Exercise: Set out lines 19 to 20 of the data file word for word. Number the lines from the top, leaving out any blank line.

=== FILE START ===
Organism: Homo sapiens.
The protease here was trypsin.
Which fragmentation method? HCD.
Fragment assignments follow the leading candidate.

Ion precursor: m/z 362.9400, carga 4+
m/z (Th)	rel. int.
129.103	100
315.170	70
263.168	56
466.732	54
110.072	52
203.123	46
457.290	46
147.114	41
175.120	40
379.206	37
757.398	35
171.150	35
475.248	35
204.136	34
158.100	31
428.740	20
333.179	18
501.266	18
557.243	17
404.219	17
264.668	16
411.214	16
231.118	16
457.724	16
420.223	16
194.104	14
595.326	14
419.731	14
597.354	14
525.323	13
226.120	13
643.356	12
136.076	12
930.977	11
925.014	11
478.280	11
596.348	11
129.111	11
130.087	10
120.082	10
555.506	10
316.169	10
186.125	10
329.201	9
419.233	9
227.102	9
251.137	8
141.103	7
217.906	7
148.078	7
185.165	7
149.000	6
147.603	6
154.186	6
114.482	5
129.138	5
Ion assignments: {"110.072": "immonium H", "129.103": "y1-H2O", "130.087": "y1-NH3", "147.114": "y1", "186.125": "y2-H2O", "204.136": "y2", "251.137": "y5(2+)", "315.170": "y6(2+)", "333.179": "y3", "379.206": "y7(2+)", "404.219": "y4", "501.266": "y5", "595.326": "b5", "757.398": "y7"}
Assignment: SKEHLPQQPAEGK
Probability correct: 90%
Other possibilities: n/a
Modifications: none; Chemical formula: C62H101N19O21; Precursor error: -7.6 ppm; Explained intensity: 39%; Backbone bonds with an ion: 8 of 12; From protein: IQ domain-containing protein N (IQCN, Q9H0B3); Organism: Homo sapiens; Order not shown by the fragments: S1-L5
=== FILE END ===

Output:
475.248	35
204.136	34